Every evening, after some wrangling to get out the door, my family walks five blocks from our home in the Outer Sunset to Ocean Beach. We cross the Lower Great Highway at our new stop sign and the blissfully closed-to-cars Great Highway, and scamper up and over the dunes to the beach. We’ve been working from home all day — not quite on top of each other thanks to my small office in the garage — but still navigating work and care and errands and feeding and nap times, and where it will be quiet and uninterrupted enough to get on Zoom. Our daily beach outing is one part of our routine that we can look forward to doing together without the extra COVID-era logistics. These days, we can even ditch the face masks.
The Outer Sunset beach, during the week at sunset, is a locals-only joint. Even on the foggiest, windiest days, we’re out there, the lack of parking lots preventing even the hardiest of tourists from camping out in our quiet avenues. Before the pandemic, we’d maybe all miss each other due to after-work events and in-person obligations, the busyness of our lives preventing us from the simple outing to the beach at the same time every day. Now, our sunset routine is the quintessential quarantine activity. No planning involved, no awkward conversations about mask-wearing and food sharing and who’s been where and around whom. We can greet each other with a wave and either keep walking in our separate directions; or, we linger for a bit, making the dying art of small talk, stretching legs, and enjoying a bit of company after our isolated days.
We don’t even have to find things to talk about — we comment on play behavior, on current learning challenges, on favorite toys and the latest mishaps. We don’t ask about jobs or what anyone does when they’re not here, on the beach. Only rarely is there a mention of the pandemic, and it usually comes in the form of wondering what a year in quarantine will mean for our families. Will there be anxiety when we start leaving the house again? Traveling? Inviting other families over? How will behavior change?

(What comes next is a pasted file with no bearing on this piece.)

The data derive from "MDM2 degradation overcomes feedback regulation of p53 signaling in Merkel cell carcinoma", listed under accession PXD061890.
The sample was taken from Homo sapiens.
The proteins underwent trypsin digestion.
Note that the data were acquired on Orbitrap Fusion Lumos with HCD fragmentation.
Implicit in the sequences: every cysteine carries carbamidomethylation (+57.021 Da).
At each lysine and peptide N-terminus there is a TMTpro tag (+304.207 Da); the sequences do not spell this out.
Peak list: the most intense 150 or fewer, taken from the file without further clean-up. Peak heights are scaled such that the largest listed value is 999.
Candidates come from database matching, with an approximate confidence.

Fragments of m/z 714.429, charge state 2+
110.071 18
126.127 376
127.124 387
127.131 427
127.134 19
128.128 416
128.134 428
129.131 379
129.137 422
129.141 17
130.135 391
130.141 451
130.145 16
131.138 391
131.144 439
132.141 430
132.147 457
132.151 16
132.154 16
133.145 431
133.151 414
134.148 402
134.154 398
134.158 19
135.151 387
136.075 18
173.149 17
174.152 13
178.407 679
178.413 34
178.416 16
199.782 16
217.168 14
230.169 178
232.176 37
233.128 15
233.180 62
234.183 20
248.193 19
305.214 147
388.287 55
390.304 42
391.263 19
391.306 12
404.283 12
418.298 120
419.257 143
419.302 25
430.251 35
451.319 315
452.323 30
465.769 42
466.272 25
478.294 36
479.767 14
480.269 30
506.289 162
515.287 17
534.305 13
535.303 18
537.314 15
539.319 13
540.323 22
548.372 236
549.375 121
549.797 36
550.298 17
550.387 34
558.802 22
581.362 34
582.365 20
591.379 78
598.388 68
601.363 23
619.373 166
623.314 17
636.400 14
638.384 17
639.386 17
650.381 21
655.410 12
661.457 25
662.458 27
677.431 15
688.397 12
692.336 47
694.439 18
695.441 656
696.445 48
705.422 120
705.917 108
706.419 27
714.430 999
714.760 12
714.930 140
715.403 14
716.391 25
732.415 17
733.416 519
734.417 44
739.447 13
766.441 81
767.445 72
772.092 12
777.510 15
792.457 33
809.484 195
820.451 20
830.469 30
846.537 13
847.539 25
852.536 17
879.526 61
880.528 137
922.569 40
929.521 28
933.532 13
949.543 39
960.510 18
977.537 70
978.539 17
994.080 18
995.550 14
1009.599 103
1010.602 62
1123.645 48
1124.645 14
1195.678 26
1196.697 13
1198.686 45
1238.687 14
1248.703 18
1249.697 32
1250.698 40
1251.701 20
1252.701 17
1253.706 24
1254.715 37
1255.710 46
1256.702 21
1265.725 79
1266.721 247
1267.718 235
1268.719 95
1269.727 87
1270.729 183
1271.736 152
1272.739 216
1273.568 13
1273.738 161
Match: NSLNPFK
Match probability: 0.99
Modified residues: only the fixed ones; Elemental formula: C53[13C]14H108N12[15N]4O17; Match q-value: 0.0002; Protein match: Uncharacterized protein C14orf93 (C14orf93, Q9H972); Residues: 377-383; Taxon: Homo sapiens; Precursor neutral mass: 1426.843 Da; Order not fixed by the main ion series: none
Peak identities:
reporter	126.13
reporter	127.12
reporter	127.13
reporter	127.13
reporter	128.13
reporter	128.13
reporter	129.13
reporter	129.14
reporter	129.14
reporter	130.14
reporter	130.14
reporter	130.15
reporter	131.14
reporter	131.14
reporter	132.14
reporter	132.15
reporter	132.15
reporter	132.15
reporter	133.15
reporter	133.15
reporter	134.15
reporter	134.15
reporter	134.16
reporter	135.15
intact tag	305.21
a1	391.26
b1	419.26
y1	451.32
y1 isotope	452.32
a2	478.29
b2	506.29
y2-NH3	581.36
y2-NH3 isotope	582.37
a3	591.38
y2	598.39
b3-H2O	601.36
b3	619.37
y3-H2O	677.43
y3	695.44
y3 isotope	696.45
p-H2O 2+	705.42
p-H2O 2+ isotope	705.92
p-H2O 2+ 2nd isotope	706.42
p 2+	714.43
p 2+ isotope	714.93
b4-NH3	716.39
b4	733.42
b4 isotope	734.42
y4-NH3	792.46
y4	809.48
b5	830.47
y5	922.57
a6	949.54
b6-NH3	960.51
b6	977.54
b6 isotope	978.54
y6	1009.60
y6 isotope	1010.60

In true awkward social-distance fashion, we don’t even know everyone’s names. Well, we know the names Bear, Boogie, Sonoma, Lincoln, Penny, and Scout. We’re known as “Sequoia’s parents;” similarly, we know very few names of the other humans standing in an approximate circle, holding leashes and poo bags, throwing balls and frisbees, and breaking up scuffles.
The dogs run off and return with goofy smiles on their faces, tongues out and tails wagging. We can observe all the different canine personalities: those who face the waves head-on and those who are more hesitant; those who want to run and those who prefer to wrestle; those who love to chase and those who love to be chased; those who will steal an entire plastic baggie of boiled chicken out of my pocket and then panic and swallow the whole thing, bag and all.
It’s also possible to leisurely observe the other humans, in a way that is rare during this pandemic year. Those who apologize when their dog steals a ball and those who actively encourage it; those who are concerned when their dog goes ten feet away and those who don’t notice when their dog is a quarter mile up the beach; those who play with all the dogs and those who barely acknowledge the other dogs let alone the other humans. I return home from the beach realizing I haven’t thought about work or politics or the virus—not because I’m denying the existence of problems, but because I can live in the moment and see the world through the eyes of Sequoia.